Dispatch 036

Extension of 35, free write for book idea

I leave undulating burnt orange hills behind me at 80 mph, creating a constant but wavering line in my peripheral vision. I haven't seen a car from either direction in 20 minutes. I don't know where I am, in the specific geographical sense. Somewhere in Nevada between gas stations. I've put complete trust for my wellbeing and safety in the  GPS application on a small handheld device. The device has been malfunctioning, on account of the transmission inhibiter I installed before leaving. It allows my phone to send and receive only from a collection of private satellites which I have been assured are spared from the government's Mobile Protection Program, which has followed me since the age of 16. Blindly, I have followed this GPS application to what appears to be the uninhabitable portion of the SW USA. Sweat drops down either side of my face because I refuse to use the air conditioning. I am a homeless, jobless, partnerless vagrant and AC seems like a luxury that a homeless, jobless, partnerless vagrant is unworthy of.

My breathing has not settled. My breathing is as staccato and shallow as it was 14 hours ago when I left. My back is bent and rigid as I clutch the wheel at 10 and 2, my long fingers nearly white from my strained grip. I do not feel anything, as usual, but my body reacts to the situation despite my unfeeling.  

The midday sun hits me directly in the face and sneaks into the gap between my sunglasses and my forehead. It doesn't really bother me because there is nothing and no one to watch out for. Perhaps during the previous 14 hours of driving, some apocalyptic forces have wiped out the rest of humanity, because I am feeling an undeniable sense of existential and physical aloneness as I traverse the arid lands of Nevada in my vehicle. Not even the muffled country tunes, nor the once-in-a-while generic desert bush, give me hope that I am not suddenly the last poor soul on earth. But I'm not sure I would mind. Alone never sounded so good. Being noticed, well, being seen, is exactly what I am trying to avoid.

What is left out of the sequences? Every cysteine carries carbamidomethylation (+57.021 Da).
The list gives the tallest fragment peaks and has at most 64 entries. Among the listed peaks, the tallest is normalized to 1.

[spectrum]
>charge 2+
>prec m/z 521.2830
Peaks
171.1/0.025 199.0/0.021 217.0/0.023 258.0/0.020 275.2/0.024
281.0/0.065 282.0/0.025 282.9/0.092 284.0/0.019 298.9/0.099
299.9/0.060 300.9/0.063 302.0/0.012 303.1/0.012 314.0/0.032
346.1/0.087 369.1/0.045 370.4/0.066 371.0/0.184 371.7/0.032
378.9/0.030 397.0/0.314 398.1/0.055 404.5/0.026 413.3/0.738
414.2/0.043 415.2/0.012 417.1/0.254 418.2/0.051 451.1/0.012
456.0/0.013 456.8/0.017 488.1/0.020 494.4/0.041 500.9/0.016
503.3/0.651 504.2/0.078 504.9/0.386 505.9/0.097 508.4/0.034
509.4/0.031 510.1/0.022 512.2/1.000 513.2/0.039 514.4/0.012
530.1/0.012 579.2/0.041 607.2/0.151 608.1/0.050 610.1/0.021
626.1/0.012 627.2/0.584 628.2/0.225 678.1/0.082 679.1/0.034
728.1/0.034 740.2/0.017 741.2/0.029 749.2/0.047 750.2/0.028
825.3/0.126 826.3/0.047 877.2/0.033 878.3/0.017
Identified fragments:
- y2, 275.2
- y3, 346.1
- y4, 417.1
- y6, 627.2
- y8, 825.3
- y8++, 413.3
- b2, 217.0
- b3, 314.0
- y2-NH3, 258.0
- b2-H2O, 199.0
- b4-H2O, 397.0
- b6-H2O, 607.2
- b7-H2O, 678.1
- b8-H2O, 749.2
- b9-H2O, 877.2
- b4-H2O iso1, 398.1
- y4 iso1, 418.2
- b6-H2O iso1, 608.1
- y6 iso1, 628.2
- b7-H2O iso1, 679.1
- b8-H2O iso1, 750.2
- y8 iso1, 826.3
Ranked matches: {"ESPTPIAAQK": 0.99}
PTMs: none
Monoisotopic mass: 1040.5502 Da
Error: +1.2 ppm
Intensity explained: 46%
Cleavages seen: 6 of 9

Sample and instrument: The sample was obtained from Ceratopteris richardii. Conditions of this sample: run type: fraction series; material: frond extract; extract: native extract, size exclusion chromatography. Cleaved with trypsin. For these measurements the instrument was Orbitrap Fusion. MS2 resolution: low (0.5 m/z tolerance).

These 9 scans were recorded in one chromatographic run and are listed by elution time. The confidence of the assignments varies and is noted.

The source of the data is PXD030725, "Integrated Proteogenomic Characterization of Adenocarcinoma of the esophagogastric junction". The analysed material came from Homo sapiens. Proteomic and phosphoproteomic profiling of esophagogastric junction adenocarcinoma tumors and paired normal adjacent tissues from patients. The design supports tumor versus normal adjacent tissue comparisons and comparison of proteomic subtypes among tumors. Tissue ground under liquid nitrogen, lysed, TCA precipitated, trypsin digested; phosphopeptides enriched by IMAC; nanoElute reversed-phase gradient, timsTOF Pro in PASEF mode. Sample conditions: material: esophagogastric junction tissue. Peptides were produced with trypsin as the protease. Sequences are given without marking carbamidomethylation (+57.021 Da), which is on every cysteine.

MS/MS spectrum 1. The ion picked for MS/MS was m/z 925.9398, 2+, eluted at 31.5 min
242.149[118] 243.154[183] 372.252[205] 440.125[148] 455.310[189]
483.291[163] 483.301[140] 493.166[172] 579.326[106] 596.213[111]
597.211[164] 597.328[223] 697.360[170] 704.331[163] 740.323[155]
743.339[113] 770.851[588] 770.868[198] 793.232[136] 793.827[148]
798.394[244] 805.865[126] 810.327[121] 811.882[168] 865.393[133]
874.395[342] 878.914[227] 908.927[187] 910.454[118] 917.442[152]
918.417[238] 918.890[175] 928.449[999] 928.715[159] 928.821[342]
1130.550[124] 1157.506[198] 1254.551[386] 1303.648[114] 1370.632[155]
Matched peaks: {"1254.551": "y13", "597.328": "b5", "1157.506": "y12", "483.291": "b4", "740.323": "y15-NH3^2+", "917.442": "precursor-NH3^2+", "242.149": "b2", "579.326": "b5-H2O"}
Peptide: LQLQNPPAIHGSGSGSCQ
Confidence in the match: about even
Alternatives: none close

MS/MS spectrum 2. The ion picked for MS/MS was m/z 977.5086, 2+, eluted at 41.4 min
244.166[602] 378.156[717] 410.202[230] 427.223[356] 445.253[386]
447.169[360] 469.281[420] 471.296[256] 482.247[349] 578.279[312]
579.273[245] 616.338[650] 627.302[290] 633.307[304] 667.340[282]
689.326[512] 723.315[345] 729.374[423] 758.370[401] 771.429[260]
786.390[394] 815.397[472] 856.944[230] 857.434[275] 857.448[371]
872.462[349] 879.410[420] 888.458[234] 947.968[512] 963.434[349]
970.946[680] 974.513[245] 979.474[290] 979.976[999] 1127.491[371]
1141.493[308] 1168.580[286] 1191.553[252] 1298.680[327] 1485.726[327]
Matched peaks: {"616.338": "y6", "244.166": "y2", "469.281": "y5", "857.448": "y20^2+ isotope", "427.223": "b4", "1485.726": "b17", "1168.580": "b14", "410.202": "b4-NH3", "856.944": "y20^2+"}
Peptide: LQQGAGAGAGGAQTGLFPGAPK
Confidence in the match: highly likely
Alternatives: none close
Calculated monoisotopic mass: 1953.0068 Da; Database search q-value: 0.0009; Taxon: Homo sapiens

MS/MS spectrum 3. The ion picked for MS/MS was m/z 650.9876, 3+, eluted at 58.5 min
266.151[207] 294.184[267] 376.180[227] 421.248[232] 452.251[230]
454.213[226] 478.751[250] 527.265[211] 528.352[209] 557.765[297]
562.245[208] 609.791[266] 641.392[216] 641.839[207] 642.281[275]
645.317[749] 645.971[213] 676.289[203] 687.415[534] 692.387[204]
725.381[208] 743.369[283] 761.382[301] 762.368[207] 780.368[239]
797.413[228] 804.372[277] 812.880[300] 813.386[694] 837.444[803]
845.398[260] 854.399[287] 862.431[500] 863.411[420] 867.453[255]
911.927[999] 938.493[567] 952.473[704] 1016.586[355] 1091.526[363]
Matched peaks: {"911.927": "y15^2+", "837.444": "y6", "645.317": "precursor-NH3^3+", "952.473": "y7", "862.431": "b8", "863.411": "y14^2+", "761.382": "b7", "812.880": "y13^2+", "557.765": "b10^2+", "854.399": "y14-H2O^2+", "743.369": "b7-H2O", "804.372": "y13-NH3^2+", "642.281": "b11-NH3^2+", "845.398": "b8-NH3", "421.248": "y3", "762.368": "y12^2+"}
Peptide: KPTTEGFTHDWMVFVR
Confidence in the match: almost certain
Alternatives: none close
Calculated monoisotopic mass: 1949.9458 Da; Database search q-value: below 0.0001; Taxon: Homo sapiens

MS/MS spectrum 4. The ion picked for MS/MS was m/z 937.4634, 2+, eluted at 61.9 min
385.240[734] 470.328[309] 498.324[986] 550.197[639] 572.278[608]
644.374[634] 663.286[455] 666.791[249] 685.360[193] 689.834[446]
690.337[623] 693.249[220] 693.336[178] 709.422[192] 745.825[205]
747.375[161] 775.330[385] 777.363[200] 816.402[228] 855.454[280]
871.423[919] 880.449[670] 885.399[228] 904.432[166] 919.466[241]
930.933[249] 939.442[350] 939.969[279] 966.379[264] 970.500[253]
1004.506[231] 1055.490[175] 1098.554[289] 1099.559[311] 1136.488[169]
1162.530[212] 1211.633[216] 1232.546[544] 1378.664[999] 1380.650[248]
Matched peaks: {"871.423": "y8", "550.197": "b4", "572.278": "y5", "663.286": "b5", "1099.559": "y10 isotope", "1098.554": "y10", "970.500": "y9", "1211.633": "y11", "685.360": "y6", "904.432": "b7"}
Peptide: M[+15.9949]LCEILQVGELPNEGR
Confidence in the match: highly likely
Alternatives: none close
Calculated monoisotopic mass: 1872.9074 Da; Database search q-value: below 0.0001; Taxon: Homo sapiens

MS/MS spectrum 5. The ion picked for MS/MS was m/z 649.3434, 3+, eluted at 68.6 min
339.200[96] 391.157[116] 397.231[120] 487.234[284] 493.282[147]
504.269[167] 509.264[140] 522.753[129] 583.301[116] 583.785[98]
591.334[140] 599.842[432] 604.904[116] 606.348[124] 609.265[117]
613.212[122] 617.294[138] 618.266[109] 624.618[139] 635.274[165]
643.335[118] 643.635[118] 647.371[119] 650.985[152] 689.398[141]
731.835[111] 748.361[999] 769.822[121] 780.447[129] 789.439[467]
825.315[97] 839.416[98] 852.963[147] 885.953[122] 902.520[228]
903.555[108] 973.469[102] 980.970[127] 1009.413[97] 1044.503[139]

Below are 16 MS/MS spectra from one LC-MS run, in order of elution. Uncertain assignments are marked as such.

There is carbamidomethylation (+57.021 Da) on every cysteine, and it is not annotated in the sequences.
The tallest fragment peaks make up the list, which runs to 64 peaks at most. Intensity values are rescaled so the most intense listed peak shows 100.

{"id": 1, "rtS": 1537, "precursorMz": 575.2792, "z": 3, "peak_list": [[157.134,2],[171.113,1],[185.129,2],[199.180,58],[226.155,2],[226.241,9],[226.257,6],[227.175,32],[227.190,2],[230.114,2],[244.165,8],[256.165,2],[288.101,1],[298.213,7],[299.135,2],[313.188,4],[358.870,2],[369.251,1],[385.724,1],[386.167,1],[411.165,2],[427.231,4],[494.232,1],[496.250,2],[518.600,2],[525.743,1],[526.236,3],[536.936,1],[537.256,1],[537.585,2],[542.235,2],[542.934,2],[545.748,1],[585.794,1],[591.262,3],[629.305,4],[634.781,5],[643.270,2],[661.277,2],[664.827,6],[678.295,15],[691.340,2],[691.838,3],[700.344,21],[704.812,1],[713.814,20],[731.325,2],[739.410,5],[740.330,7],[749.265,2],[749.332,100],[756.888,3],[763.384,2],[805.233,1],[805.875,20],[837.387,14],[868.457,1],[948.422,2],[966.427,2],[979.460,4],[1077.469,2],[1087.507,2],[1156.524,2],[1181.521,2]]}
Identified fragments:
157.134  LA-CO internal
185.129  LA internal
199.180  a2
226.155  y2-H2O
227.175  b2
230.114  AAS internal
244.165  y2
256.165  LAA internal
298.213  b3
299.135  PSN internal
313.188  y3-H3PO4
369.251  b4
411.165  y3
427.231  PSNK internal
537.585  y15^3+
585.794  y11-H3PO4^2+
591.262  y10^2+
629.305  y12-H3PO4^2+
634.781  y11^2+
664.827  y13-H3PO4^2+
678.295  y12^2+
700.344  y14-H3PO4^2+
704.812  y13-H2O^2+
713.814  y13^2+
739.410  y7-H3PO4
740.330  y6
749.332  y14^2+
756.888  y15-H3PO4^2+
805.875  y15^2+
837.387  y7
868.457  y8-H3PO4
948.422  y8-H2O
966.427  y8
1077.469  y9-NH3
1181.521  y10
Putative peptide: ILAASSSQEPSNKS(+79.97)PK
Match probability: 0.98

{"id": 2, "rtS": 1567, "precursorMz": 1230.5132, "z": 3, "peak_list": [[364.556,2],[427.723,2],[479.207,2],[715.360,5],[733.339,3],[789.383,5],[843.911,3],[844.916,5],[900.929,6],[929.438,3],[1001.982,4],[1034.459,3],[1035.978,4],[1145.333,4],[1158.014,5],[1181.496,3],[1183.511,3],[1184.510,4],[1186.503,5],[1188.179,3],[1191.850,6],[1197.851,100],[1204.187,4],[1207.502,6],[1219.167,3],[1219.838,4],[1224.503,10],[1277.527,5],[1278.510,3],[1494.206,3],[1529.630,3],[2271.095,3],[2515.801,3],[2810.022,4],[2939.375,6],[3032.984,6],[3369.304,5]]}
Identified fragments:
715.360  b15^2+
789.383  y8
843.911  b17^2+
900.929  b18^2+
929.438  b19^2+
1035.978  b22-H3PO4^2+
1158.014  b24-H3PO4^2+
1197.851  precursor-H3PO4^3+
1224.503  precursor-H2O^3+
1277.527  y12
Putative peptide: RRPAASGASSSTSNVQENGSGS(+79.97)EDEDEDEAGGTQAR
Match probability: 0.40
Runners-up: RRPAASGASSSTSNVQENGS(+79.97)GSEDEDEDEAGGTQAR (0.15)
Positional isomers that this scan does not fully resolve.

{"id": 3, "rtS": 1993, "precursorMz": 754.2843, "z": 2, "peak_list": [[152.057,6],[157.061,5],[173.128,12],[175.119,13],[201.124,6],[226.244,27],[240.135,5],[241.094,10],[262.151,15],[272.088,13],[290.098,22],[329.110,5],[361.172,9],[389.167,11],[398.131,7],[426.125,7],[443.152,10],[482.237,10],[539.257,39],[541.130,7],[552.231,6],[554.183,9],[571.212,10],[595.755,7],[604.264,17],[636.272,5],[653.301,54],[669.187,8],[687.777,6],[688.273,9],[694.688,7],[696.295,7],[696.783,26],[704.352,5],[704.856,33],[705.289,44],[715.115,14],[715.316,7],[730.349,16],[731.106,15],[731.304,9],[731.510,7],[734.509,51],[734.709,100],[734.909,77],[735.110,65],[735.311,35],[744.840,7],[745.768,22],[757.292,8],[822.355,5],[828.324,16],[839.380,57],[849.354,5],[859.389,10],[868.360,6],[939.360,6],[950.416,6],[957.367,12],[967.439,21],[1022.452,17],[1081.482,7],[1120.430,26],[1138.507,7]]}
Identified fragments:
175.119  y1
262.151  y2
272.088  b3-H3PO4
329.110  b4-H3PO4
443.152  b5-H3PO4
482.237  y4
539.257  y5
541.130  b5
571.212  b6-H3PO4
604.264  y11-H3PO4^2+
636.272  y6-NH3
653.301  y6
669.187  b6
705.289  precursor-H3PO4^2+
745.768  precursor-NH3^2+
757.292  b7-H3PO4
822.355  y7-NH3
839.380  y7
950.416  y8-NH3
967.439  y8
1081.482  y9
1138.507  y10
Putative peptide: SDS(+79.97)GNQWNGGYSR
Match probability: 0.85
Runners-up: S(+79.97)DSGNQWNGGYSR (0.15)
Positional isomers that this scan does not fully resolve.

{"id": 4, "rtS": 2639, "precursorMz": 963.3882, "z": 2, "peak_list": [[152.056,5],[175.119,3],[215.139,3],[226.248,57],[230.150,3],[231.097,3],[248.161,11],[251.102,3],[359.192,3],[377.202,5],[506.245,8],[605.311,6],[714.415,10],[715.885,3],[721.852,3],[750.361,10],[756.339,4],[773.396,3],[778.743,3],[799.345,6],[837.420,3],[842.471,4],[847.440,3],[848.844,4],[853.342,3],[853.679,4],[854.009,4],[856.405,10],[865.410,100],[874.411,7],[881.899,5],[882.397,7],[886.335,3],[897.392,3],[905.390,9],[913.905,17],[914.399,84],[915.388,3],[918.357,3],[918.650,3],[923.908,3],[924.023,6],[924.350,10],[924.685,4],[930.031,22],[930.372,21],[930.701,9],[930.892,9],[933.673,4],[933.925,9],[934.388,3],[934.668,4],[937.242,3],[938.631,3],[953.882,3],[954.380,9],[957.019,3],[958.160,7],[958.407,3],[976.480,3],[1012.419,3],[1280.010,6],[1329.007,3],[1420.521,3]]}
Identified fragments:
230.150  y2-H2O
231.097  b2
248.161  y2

I've only been seen by a man once, and it was briefly, and more like he was seeing me in a mirror than in person. I met him in my line of work under unfortunate circumstances. Do you know what it's like to be seen? It's like being split open down the middle, fingers reaching down between your two rib cages and pulling them apart, and then every little hidden thing inside you spills out onto the floor in a big goopy mess. And you try to quickly scoop it up but you're obviously incapacitated and you just have to sit there and watch it ooze and look at the person who is seeing. I was able to bring my ribs back together but only after days of being paralyzed in the astonishment of having been driven to such intense emotion by someone simply understanding me.

My line of work requires me to see others regularly and I've become numb to that side of it. My subjects can hide very little from me. I know about their families and their college crushes and sometimes I also know about very terrible things they have done. Truly seeing somebody is acknowledging that the good, brilliant, compassionate parts of people do not have to be tainted by the dark, wrong parts. Everyone has good and evil in them, but I judge character by which parts they are consistently willing to give power to. 

My work subjects tend to know very little about me, but sometimes I slip and let something through. This is what happened with Foster, and why he was able to split open my ribcage despite my intent to keep it together. I was not prepared for that crucification. That's what if felt like - being splayed and held up on a cross for all beings and gods to see. I didn't like it at the time, but I like thinking about it as I drive further and further away from my job and reality and anyone else who knows me.

I am better off not being seen. In the spiritual sense but also in all other senses. I died my hair right before I left for the road - dark, flat brown. I cut it into a cute little housewife bob and it barely moves as the wind whips in through my cracked window. I hate it, but I think that's good. If I hate my hair, the cut won't look like something I would choose, and therefore I won't appear to be me, even to someone who knows me well. 

I keep driving and eventually end up on the outskirts of Las Vegas at a gas station that charges entirely too much. I buy gas anyway, because what other option do I have. I stand outside my car and pretend to stretch. I've never been so physically tested by an activity that mostly involves sitting and occasionally raising my arm to change radio stations. I'm feeling a little tired, even though it's only 5 pm, so I go into the little store of processed foods and buy a coke. I am addicted to coke, and not even the sexy, businessman kind. I get back in my car and on to the freeway before I chug half the bottle and spend the next ten minutes burping as loudly as I can.

It takes two hours to go 50 miles because The State of Nevada is doing construction on the highway and I am all but royally irritated until I remember that I have paid good tax money to drive on smooth, safe roads and The State of Nevada is fulfilling that promise. 

I finally make it. It's night by now, but Las Vegas is more alive than ever. There is a large group of cars clustered around the "Welcome to Las Vegas" sign and I have to swerve quickly to avoid hitting their bumpers. I definitely do not want to get the attention of a police officer. I slow down to 2 MPH over the speed limit, which I've determined is the optimal speed to limit all potential law enforcement suspicion. I am in search of a feeling, and I think Las Vegas will be the most excellent place to find it.